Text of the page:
One of my favorite interactions from the Gospels takes place in both Luke’s account (Chapter 7), and Matthew’s (Chapter 8). In it, Jesus finds a particular man so remarkable that He says to those around Him, “Not even in Israel have I found such faith”. I don’t know about you, but when Jesus makes a statement like that about someone, it makes me want to emulate that same behavior, so let’s take a closer look at this passage about a Roman Centurion and the “great faith” that he exhibited…
1 After he had finished all his sayings in the hearing of the people, he entered Capernaum. 2 Now a centurion had a servant who was sick and at the point of death, who was highly valued by him. 3 When the centurion heard about Jesus, he sent to him elders of the Jews, asking him to come and heal his servant. 4 And when they came to Jesus, they pleaded with him earnestly, saying, “He is worthy to have you do this for him, 5 for he loves our nation, and he is the one who built us our synagogue.” 6 And Jesus went with them. When he was not far from the house, the centurion sent friends, saying to him, “Lord, do not trouble yourself, for I am not worthy to have you come under my roof. 7 Therefore I did not presume to come to you. But say the word, and let my servant be healed. 8 For I too am a man set under authority, with soldiers under me: and I say to one, ‘Go,’ and he goes; and to another, ‘Come,’ and he comes; and to my servant, ‘Do this,’ and he does it.” 9 When Jesus heard these things, he marveled at him, and turning to the crowd that followed him, said, “I tell you, not even in Israel have I found such faith.” 10 And when those who had been sent returned to the house, they found the servant well. – Luke 7:1-10
Jesus’ reaction to the Centurion’s statement is remarkable. So what is it about this interaction that leads Jesus to say He has not found anyone else with such great faith? In order to understand this better, it helps to know some context about the Roman military…
If a Roman soldier disobeyed an order from his direct superior – no matter his rank – he was not charged with defying his superior, but rather, with defying Caesar himself. By referencing his own status as an officer of the Roman military, what this Centurion is really acknowledging about Jesus is this: “In the same way that I wield the very power and authority of Caesar to those placed under me, you wield the very power and authority of God Himself. And since nothing in creation is outside of God’s authority, you even have power over disease and death. Not only that, but time and space aren’t constraints to you, so you don’t even need to come to my servant, but merely say the word from wherever you are and I know that he will be healed”.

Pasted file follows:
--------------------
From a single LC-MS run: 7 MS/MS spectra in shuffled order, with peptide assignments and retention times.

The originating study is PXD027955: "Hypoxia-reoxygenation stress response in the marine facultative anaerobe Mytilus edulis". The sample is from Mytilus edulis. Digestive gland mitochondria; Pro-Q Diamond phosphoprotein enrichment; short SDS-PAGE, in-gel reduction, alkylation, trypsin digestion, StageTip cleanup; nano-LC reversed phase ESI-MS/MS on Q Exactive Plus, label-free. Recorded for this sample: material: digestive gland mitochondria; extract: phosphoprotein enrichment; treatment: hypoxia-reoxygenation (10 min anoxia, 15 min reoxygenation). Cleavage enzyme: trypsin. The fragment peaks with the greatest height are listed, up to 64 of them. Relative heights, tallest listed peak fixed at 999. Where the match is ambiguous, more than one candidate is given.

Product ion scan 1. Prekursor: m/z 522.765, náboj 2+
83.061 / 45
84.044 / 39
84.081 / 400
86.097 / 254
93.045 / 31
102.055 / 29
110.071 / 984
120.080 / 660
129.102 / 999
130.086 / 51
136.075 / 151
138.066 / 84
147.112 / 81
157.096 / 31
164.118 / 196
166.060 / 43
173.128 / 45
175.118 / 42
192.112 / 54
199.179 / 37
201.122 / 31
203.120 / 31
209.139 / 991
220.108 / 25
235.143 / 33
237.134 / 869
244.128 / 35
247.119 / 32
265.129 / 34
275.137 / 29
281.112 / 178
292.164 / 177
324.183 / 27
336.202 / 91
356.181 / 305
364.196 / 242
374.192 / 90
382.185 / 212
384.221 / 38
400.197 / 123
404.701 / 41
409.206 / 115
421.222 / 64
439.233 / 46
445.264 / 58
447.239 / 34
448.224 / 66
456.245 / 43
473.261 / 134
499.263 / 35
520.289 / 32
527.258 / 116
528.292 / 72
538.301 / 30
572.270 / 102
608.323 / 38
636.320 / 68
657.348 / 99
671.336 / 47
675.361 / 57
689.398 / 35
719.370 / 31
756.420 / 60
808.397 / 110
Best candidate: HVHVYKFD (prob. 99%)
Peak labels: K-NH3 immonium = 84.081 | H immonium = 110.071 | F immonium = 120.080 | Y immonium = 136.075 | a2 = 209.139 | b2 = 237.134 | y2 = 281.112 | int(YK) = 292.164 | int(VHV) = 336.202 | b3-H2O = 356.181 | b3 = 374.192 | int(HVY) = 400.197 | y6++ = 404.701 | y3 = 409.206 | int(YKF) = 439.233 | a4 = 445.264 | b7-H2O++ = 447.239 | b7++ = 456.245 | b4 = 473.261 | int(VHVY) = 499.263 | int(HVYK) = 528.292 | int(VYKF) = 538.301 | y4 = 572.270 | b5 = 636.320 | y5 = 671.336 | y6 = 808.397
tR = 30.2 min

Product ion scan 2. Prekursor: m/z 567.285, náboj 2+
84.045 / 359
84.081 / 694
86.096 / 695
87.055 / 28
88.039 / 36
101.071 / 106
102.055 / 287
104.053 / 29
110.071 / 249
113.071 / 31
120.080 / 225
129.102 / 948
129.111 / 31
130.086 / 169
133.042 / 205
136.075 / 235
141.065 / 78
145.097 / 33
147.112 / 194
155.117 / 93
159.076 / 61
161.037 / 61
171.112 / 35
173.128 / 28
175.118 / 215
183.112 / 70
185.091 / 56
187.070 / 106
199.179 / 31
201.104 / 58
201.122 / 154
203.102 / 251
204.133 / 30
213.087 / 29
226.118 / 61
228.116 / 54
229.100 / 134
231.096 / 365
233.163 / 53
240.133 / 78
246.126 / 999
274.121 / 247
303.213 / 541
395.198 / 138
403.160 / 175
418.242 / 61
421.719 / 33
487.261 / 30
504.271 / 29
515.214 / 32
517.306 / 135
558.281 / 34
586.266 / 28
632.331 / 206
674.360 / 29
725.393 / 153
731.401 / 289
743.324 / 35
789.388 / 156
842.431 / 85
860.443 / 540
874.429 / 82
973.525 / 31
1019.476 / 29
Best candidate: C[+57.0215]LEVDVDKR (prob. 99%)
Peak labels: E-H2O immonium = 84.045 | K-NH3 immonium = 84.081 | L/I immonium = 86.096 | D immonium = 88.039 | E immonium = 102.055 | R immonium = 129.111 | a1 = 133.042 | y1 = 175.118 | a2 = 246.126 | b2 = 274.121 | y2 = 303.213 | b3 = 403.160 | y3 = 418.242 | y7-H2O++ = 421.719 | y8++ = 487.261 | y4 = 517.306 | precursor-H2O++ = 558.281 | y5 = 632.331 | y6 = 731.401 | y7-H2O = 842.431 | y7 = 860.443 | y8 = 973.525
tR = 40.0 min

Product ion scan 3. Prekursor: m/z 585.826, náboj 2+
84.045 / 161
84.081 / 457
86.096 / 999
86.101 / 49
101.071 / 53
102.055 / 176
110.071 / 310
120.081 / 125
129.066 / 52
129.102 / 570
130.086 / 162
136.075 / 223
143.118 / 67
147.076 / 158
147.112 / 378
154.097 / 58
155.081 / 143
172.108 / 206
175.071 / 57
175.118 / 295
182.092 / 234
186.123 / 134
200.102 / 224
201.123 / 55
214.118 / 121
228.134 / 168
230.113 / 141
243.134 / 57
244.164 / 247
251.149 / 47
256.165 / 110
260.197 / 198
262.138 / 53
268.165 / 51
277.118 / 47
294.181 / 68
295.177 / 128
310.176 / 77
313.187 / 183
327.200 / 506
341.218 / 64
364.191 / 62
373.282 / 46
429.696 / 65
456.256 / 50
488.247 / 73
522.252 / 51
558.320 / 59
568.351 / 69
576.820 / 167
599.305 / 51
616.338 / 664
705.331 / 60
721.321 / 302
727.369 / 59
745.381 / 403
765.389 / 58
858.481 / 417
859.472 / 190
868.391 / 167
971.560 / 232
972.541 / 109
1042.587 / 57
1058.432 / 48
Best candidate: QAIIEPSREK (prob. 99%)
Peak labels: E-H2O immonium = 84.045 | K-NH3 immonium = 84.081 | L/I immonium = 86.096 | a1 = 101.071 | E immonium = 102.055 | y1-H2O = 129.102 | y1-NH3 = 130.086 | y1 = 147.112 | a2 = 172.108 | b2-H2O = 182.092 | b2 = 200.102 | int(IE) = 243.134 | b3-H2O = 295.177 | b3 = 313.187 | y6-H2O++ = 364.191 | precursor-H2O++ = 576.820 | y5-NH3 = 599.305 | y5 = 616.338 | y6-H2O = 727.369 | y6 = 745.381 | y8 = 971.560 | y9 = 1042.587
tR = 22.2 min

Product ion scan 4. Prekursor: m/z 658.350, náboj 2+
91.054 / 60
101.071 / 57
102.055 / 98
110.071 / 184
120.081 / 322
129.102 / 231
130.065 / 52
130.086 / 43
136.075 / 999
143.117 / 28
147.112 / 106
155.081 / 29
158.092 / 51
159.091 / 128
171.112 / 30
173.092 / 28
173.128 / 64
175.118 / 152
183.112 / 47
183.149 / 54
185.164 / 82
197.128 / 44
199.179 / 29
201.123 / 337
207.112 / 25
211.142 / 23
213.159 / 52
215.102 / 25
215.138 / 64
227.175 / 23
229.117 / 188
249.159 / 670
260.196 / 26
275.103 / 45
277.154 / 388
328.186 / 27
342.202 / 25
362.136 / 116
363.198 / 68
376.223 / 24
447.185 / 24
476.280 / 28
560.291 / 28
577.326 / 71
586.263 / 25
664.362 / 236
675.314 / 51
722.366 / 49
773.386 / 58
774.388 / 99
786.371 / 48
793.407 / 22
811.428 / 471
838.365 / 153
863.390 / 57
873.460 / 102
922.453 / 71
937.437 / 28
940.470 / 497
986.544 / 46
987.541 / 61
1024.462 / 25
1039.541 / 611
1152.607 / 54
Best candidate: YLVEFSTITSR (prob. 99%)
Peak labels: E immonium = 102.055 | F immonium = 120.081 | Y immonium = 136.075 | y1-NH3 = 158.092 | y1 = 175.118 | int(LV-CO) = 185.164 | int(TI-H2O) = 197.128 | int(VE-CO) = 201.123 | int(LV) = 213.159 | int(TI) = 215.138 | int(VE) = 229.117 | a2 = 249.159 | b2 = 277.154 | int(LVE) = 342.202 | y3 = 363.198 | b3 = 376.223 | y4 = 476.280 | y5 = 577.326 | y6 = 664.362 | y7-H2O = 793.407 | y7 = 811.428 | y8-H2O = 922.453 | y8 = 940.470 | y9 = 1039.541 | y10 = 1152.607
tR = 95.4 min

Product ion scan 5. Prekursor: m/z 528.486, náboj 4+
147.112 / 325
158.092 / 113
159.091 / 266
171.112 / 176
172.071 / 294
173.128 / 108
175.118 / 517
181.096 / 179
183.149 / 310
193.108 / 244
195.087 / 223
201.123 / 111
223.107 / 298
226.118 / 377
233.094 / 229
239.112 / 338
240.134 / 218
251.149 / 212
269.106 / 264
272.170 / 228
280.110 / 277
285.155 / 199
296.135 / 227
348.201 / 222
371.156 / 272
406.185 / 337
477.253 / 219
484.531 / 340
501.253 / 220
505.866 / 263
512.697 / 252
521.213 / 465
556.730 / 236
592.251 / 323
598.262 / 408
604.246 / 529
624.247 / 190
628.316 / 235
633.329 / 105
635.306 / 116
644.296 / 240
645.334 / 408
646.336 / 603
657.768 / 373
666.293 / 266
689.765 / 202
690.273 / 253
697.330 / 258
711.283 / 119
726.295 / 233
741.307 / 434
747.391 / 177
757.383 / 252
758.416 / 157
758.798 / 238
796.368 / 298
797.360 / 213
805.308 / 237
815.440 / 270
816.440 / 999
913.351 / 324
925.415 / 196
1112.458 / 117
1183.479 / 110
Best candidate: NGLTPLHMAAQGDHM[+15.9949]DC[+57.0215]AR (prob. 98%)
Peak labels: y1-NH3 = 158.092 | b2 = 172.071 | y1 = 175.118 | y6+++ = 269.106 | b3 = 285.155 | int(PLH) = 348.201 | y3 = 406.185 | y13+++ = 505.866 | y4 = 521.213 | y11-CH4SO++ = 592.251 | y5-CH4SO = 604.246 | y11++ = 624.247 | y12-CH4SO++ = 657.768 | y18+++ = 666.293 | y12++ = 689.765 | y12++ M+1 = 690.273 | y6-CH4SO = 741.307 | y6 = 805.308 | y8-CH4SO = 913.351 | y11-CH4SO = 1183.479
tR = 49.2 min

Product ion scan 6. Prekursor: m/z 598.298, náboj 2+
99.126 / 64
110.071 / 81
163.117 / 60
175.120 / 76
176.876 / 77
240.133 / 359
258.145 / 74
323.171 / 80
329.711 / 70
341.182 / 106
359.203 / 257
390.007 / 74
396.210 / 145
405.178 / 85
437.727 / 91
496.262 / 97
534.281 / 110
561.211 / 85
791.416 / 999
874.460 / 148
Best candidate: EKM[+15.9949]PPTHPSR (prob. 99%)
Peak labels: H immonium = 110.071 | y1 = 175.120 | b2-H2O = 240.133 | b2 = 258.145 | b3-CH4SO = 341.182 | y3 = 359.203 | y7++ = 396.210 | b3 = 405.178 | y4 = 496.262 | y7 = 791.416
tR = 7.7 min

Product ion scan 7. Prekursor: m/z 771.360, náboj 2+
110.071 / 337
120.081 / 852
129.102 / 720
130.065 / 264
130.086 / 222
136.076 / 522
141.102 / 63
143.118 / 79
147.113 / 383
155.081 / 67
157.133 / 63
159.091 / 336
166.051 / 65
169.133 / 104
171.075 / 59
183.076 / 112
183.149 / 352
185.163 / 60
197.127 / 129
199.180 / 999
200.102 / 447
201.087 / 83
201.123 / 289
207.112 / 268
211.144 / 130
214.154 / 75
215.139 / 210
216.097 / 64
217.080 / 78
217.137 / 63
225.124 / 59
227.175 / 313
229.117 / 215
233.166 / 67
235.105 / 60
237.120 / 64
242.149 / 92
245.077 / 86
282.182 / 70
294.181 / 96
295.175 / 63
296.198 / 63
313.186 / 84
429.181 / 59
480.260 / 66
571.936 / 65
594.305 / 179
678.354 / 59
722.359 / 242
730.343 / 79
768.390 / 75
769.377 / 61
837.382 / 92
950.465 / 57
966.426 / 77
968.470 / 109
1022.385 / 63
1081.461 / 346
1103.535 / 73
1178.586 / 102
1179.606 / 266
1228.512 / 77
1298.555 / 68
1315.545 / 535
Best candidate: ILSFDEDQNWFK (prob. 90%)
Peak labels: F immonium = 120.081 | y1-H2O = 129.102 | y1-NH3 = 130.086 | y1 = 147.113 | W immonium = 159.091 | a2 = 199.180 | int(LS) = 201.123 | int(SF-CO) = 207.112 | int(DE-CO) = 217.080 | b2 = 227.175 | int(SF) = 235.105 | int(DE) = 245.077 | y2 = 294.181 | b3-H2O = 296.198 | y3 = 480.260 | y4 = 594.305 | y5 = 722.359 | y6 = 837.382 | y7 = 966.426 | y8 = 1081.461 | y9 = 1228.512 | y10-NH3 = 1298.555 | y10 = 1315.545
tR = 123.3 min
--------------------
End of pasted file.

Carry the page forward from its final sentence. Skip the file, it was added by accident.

Jesus commends him as having great faith, not because of what he believed Jesus could do, but because his faith in what Jesus could do was based on his recognition of who Jesus is.
Charles Spurgeon had this to say about the faith of the Centurion:
“Beloved, see whether this truth bears us as on eagle’s wings. Caesar has but to say, “Absolve te,” and his guilty subject is acquitted, Caesar has but to speak, and a province is conquered, an army routed. Stormy seas are navigated at Caesar’s bidding, mountains are tunneled, the whole world shall be girded with military roads, Caesar is absolute, and his will is law. So on earth, but so much more in heaven. Let the imperial Caesar of heaven but say, “I forgive,” and the devils of hell cannot accuse you. Let Him say, “I will help you,” and who shall oppose? If Emmanuel be for you, who shall be against you? Let Him speak, and the bonds of sinful habit must fall off, and the darkness in which your soul has long been immured must give place to the instantaneous light. He reigns as King, Lord over all, let His name be blessed forever, let each one of us, by our faith, give Him the honor that is due unto His name. All hail! great Emperor, once slain, but now forever Lord of heaven and earth!” – Charles H. Spurgeon 3/15/1868